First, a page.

Viktor's expenses were in that area. When a government has taken possession of property held by a taxpayer for investment, expenses incurred to regain this are deductible under § 212. Ruoff v. C. I. R., 277 F.2d 222 (3 Cir. 1960); so far as concerns the point relied on by the district judge, we perceive no sensible basis for different treatment when the foreign government has taken title and the taxpayer prosecutes a claim for compensation against a fund. It is indisputable that § 212 allows the owner of a building held for rental to deduct expenses incurred in suing a person who has damaged it; we see nothing in the language or in reason to indicate that Congress would have wished to withhold the deduction because the building was destroyed. Cf. United States v. Pate, 254 F.2d 480 (10 Cir. 1958).
To us the serious question on this aspect of the case is not the one that troubled the district judge but whether the legal fees fall within the implied exclusion of "capital expenditures" from the general language of § 212. See Regulations § 1.212-1(k) and (n). The drawing of this line has not been easy, as is demonstrated by the many cases cited in 4 Mertens, Law of Federal Income Taxation, §§ 25 A. 14, 25 A. 15 and 25 A. 16 (1960 ed.), and in the discussion of the corresponding problem under the business expense section, see ibid., §§ 25.20, 25.24, 25.25, 25.26, and the division of opinion, in the Tax Court and here, in C. I. R. v. Doering, supra. But on this issue also we rule with the taxpayer.
The fees were not paid in the "defense of title" to property as in Bowers v. Lumpkin, 140 F.2d 927, 151 A.L.R. 1366 (4 Cir.), cert. denied, 322 U.S. 755, 64 S. Ct. 1266, 88 L. Ed. 1585 (1944); title had been lost long ago and the taxpayer had no chance of regaining it. Neither were they paid in an effort to acquire specific property to the basis of which the fees would be added, as in Garrett v. Crenshaw, 196 F.2d 185 (4 Cir. 1952) and Kelly v. C. I. R., 228 F.2d 512 (7 Cir. 1956), or to reduce the cost of property already acquired, as in Iowa Southern Utilities Co. v. C. I. R., 333 F.2d 382 (8 Cir. 1964). The close question is whether the fees were not of the same nature as expenses incident to obtaining a condemnation award which, in Isaac G. Johnson & Co. v. United States, 149 F.2d 851 (2 Cir. 1945), we required to be capitalized as incident to the sale of a capital asset. Accord, Williams v. Burnet, 61 App.D.C. 181, 59 F.2d 357 (1932). Against this, however, are our decisions in Speyer and Ullman, supra, in which two of the judges who were later to join in Johnson had participated.1 The distinction appears to be the narrow one between a taking which immediately creates a right to compensation, uncertain only as to the amount, and a confiscation which becomes the basis for a claim against assets later provided by the seizing government. The former can be reasonably assimilated to a contract of sale; the latter is more like a loss from a casualty for which compensation is subsequently secured — indeed, the case seems a fortiori for deductibility as against the situation where at the very time of the loss the taxpayer had a contract right to compensation from an insurer. See Ticket Office Equipment Co. v. C. I. R., 20 T.C. 272, 280 (1953), aff'd on other grounds, 213 F.2d 318 (2 Cir. 1954); contra, Towanda Textiles, Inc. v. United States, 180 F. Supp. 373, 377-379 (Ct. Cl. 1960), Judge Littleton dissenting. If the distinction seems fragile, that is not unusual in cases near a frontier, with large hinterlands on either side.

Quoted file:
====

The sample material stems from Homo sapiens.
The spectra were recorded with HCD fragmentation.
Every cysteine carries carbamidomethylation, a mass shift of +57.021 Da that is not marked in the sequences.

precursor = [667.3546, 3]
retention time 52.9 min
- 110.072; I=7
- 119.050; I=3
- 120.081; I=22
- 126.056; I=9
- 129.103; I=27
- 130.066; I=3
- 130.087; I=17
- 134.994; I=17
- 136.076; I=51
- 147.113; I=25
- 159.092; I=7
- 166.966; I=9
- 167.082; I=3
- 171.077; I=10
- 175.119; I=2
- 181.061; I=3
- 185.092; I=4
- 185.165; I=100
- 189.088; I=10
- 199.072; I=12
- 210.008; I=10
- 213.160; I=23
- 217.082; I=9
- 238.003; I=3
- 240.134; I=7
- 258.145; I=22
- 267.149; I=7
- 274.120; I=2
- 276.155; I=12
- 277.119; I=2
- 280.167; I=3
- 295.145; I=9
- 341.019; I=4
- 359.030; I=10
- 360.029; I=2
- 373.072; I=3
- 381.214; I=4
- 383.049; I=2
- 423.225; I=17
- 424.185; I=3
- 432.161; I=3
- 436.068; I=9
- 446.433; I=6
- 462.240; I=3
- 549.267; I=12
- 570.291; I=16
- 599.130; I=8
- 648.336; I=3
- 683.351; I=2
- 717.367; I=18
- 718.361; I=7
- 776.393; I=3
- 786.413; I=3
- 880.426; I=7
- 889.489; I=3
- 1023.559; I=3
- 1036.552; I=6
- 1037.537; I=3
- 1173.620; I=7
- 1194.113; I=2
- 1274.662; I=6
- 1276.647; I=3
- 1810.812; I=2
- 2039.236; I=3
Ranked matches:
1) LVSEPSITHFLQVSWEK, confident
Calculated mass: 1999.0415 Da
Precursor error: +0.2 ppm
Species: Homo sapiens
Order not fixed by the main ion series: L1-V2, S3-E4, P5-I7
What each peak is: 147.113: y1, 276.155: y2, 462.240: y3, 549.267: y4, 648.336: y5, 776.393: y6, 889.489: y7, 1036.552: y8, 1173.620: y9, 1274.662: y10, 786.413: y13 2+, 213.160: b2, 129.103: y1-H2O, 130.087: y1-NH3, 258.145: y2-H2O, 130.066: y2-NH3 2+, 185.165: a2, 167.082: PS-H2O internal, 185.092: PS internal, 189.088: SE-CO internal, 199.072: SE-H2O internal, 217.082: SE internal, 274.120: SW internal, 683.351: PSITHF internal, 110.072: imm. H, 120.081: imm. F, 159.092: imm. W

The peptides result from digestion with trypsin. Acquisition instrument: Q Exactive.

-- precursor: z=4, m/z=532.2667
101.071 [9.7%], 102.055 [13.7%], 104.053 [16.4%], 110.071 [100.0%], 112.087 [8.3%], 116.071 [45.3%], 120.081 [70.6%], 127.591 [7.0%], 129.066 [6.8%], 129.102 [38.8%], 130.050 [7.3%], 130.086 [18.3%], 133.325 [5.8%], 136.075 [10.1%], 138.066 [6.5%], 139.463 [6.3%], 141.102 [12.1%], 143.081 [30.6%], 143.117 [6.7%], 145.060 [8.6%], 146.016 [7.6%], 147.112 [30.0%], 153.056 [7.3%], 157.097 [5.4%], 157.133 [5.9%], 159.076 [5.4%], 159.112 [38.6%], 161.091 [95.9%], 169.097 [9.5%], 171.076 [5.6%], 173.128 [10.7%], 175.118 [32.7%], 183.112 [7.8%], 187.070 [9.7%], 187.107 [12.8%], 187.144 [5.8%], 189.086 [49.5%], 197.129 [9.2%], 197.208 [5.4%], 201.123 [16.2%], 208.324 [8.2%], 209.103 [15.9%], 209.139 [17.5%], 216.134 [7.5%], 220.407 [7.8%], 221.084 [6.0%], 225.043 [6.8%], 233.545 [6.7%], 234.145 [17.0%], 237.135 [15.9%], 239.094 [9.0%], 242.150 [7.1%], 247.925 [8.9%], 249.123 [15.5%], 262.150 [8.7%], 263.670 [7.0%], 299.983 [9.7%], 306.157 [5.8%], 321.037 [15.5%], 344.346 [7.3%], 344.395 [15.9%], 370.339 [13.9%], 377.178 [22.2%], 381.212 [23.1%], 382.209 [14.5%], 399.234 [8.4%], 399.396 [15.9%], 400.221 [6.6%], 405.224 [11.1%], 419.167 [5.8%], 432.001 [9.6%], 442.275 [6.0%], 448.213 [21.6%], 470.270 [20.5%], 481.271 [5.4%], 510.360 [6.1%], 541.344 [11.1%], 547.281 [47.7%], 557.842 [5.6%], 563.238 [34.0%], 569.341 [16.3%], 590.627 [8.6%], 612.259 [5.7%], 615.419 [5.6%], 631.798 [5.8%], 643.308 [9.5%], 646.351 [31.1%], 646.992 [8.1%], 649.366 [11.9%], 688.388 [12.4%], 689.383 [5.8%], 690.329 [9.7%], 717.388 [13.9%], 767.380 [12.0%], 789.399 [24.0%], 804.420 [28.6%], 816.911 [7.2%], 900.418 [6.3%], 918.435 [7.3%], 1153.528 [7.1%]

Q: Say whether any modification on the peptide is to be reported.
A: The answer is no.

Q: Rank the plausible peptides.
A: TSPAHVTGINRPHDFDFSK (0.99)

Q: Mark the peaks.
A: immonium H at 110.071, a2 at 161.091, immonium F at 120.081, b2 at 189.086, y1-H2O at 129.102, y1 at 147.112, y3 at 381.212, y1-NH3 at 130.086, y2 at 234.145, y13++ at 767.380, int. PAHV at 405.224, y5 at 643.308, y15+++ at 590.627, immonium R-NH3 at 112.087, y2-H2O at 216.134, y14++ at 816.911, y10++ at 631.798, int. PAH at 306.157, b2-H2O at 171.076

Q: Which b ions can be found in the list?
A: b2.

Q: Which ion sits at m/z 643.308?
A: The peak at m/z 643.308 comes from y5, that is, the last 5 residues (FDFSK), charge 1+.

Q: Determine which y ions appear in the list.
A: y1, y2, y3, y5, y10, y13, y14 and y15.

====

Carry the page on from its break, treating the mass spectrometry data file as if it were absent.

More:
Moreover, considerations both of fairness and of harmony with the scheme of the War Loss Recovery provisions, §§ 1331-37, argue in favor of deductibility. An immediate deduction for the taking was required by § 127(a) of the 1939 Code, with provision for subsequent adjustment if a recovery was later secured. In a case falling within § 1332(b) (1) expenses necessary to effect a recovery will go permanently unrecognized if required to be netted against cash recovered; this contrasts with the condemnation cases where capitalization of the expenses will increase the basis of the asset that was taken and decrease the gain or increase the loss. See Brookes, Litigation Expenses and the Income Tax, 12 Tax L.Rev. 241, 252-54 (1957). We need not decide whether § 1332(b) (3) might require netting the allocable portion of the fees against the recovery in cases governed by that subsection.
I.R.C. § 265, which, with respect to business expenses, came into the income tax laws in 1934, 48 Stat. 691, and was retroactively broadened in 1942, 56 Stat. 819, provides so far as here material:
"No deduction shall be allowed for —
"(1) EXPENSES — Any amount otherwise allowable as a deduction which is allocable to one or more classes of income other than interest (whether or not any amount of income of that class * * * is received or accrued) wholly exempt from the taxes imposed by this subtitle."